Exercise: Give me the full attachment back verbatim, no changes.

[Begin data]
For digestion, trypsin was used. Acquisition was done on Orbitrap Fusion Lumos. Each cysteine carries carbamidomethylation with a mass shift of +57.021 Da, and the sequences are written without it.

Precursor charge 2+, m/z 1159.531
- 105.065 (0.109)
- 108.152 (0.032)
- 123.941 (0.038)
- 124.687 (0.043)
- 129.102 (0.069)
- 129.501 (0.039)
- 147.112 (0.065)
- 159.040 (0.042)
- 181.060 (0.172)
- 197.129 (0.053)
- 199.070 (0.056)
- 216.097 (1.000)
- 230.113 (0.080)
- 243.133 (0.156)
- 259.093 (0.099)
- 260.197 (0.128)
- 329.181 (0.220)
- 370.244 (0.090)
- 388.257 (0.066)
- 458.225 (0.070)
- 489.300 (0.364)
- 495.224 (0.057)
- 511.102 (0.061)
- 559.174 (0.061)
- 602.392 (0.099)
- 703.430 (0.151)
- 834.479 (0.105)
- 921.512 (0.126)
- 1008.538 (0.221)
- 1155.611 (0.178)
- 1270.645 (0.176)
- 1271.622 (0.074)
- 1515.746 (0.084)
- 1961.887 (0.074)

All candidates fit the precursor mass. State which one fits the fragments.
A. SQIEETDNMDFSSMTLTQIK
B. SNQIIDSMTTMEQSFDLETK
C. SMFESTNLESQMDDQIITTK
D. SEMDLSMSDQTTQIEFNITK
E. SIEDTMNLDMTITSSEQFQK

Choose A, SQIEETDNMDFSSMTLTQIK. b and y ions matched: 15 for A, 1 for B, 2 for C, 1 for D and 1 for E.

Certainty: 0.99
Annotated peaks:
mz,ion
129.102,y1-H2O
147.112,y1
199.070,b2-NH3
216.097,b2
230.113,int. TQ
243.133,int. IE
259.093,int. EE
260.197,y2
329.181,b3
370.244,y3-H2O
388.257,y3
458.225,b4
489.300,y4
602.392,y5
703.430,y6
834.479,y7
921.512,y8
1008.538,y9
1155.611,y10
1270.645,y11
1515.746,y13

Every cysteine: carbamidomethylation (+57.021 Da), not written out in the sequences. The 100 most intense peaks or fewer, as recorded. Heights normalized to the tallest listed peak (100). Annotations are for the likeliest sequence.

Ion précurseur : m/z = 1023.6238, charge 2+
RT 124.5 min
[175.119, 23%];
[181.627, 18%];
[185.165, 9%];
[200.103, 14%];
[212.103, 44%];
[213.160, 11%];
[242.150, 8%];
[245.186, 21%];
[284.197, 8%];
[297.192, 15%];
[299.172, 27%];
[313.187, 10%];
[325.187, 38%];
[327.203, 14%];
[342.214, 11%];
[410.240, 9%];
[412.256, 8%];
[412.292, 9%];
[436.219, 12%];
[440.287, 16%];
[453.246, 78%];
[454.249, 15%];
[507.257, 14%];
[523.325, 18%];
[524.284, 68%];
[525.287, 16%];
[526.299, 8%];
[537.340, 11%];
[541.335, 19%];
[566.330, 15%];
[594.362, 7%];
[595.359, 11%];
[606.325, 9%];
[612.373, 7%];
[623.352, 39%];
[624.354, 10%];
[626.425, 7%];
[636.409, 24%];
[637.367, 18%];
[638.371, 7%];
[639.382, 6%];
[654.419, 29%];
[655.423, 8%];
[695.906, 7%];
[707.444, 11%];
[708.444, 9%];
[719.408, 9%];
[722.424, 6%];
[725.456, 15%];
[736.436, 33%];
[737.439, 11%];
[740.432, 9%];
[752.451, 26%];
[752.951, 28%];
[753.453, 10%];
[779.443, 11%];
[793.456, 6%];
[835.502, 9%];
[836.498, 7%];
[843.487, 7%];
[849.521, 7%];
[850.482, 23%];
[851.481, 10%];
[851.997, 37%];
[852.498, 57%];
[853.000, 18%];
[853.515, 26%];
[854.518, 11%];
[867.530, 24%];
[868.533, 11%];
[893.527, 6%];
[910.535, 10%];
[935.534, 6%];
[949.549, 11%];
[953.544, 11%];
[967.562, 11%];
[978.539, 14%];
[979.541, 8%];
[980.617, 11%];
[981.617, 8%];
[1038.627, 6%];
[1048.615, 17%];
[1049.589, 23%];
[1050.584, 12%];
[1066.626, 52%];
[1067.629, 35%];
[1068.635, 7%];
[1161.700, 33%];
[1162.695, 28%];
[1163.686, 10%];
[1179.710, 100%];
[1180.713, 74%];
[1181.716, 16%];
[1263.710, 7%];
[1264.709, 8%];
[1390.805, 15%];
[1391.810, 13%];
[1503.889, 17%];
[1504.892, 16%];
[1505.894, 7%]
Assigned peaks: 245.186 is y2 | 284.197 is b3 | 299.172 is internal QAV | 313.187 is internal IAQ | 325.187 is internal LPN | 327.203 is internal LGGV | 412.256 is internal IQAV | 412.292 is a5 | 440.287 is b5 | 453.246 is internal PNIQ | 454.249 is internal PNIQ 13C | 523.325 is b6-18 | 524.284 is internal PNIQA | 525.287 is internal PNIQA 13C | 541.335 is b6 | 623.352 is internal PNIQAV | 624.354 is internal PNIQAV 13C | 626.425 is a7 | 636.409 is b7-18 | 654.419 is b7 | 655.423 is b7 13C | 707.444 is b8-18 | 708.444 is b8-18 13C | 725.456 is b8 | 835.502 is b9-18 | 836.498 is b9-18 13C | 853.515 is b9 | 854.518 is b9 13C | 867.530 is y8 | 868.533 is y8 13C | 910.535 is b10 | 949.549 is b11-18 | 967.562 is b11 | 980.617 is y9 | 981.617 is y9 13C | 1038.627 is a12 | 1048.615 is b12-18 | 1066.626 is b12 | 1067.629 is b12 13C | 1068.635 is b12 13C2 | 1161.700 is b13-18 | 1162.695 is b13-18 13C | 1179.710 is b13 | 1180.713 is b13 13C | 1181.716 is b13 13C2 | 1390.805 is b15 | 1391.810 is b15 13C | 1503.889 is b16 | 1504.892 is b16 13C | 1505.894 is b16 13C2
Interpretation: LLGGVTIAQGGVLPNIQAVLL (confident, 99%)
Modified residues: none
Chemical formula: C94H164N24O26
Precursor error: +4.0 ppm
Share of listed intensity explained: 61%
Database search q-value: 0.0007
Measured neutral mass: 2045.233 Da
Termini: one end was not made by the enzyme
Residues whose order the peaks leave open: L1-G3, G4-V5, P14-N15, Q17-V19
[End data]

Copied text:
For digestion, trypsin was used. Acquisition was done on Orbitrap Fusion Lumos. Each cysteine carries carbamidomethylation with a mass shift of +57.021 Da, and the sequences are written without it.

Precursor charge 2+, m/z 1159.531
- 105.065 (0.109)
- 108.152 (0.032)
- 123.941 (0.038)
- 124.687 (0.043)
- 129.102 (0.069)
- 129.501 (0.039)
- 147.112 (0.065)
- 159.040 (0.042)
- 181.060 (0.172)
- 197.129 (0.053)
- 199.070 (0.056)
- 216.097 (1.000)
- 230.113 (0.080)
- 243.133 (0.156)
- 259.093 (0.099)
- 260.197 (0.128)
- 329.181 (0.220)
- 370.244 (0.090)
- 388.257 (0.066)
- 458.225 (0.070)
- 489.300 (0.364)
- 495.224 (0.057)
- 511.102 (0.061)
- 559.174 (0.061)
- 602.392 (0.099)
- 703.430 (0.151)
- 834.479 (0.105)
- 921.512 (0.126)
- 1008.538 (0.221)
- 1155.611 (0.178)
- 1270.645 (0.176)
- 1271.622 (0.074)
- 1515.746 (0.084)
- 1961.887 (0.074)

All candidates fit the precursor mass. State which one fits the fragments.
A. SQIEETDNMDFSSMTLTQIK
B. SNQIIDSMTTMEQSFDLETK
C. SMFESTNLESQMDDQIITTK
D. SEMDLSMSDQTTQIEFNITK
E. SIEDTMNLDMTITSSEQFQK

Choose A, SQIEETDNMDFSSMTLTQIK. b and y ions matched: 15 for A, 1 for B, 2 for C, 1 for D and 1 for E.

Certainty: 0.99
Annotated peaks:
mz,ion
129.102,y1-H2O
147.112,y1
199.070,b2-NH3
216.097,b2
230.113,int. TQ
243.133,int. IE
259.093,int. EE
260.197,y2
329.181,b3
370.244,y3-H2O
388.257,y3
458.225,b4
489.300,y4
602.392,y5
703.430,y6
834.479,y7
921.512,y8
1008.538,y9
1155.611,y10
1270.645,y11
1515.746,y13

Every cysteine: carbamidomethylation (+57.021 Da), not written out in the sequences. The 100 most intense peaks or fewer, as recorded. Heights normalized to the tallest listed peak (100). Annotations are for the likeliest sequence.

Ion précurseur : m/z = 1023.6238, charge 2+
RT 124.5 min
[175.119, 23%];
[181.627, 18%];
[185.165, 9%];
[200.103, 14%];
[212.103, 44%];
[213.160, 11%];
[242.150, 8%];
[245.186, 21%];
[284.197, 8%];
[297.192, 15%];
[299.172, 27%];
[313.187, 10%];
[325.187, 38%];
[327.203, 14%];
[342.214, 11%];
[410.240, 9%];
[412.256, 8%];
[412.292, 9%];
[436.219, 12%];
[440.287, 16%];
[453.246, 78%];
[454.249, 15%];
[507.257, 14%];
[523.325, 18%];
[524.284, 68%];
[525.287, 16%];
[526.299, 8%];
[537.340, 11%];
[541.335, 19%];
[566.330, 15%];
[594.362, 7%];
[595.359, 11%];
[606.325, 9%];
[612.373, 7%];
[623.352, 39%];
[624.354, 10%];
[626.425, 7%];
[636.409, 24%];
[637.367, 18%];
[638.371, 7%];
[639.382, 6%];
[654.419, 29%];
[655.423, 8%];
[695.906, 7%];
[707.444, 11%];
[708.444, 9%];
[719.408, 9%];
[722.424, 6%];
[725.456, 15%];
[736.436, 33%];
[737.439, 11%];
[740.432, 9%];
[752.451, 26%];
[752.951, 28%];
[753.453, 10%];
[779.443, 11%];
[793.456, 6%];
[835.502, 9%];
[836.498, 7%];
[843.487, 7%];
[849.521, 7%];
[850.482, 23%];
[851.481, 10%];
[851.997, 37%];
[852.498, 57%];
[853.000, 18%];
[853.515, 26%];
[854.518, 11%];
[867.530, 24%];
[868.533, 11%];
[893.527, 6%];
[910.535, 10%];
[935.534, 6%];
[949.549, 11%];
[953.544, 11%];
[967.562, 11%];
[978.539, 14%];
[979.541, 8%];
[980.617, 11%];
[981.617, 8%];
[1038.627, 6%];
[1048.615, 17%];
[1049.589, 23%];
[1050.584, 12%];
[1066.626, 52%];
[1067.629, 35%];
[1068.635, 7%];
[1161.700, 33%];
[1162.695, 28%];
[1163.686, 10%];
[1179.710, 100%];
[1180.713, 74%];
[1181.716, 16%];
[1263.710, 7%];
[1264.709, 8%];
[1390.805, 15%];
[1391.810, 13%];
[1503.889, 17%];
[1504.892, 16%];
[1505.894, 7%]
Assigned peaks: 245.186 is y2 | 284.197 is b3 | 299.172 is internal QAV | 313.187 is internal IAQ | 325.187 is internal LPN | 327.203 is internal LGGV | 412.256 is internal IQAV | 412.292 is a5 | 440.287 is b5 | 453.246 is internal PNIQ | 454.249 is internal PNIQ 13C | 523.325 is b6-18 | 524.284 is internal PNIQA | 525.287 is internal PNIQA 13C | 541.335 is b6 | 623.352 is internal PNIQAV | 624.354 is internal PNIQAV 13C | 626.425 is a7 | 636.409 is b7-18 | 654.419 is b7 | 655.423 is b7 13C | 707.444 is b8-18 | 708.444 is b8-18 13C | 725.456 is b8 | 835.502 is b9-18 | 836.498 is b9-18 13C | 853.515 is b9 | 854.518 is b9 13C | 867.530 is y8 | 868.533 is y8 13C | 910.535 is b10 | 949.549 is b11-18 | 967.562 is b11 | 980.617 is y9 | 981.617 is y9 13C | 1038.627 is a12 | 1048.615 is b12-18 | 1066.626 is b12 | 1067.629 is b12 13C | 1068.635 is b12 13C2 | 1161.700 is b13-18 | 1162.695 is b13-18 13C | 1179.710 is b13 | 1180.713 is b13 13C | 1181.716 is b13 13C2 | 1390.805 is b15 | 1391.810 is b15 13C | 1503.889 is b16 | 1504.892 is b16 13C | 1505.894 is b16 13C2
Interpretation: LLGGVTIAQGGVLPNIQAVLL (confident, 99%)
Modified residues: none
Chemical formula: C94H164N24O26
Precursor error: +4.0 ppm
Share of listed intensity explained: 61%
Database search q-value: 0.0007
Measured neutral mass: 2045.233 Da
Termini: one end was not made by the enzyme
Residues whose order the peaks leave open: L1-G3, G4-V5, P14-N15, Q17-V19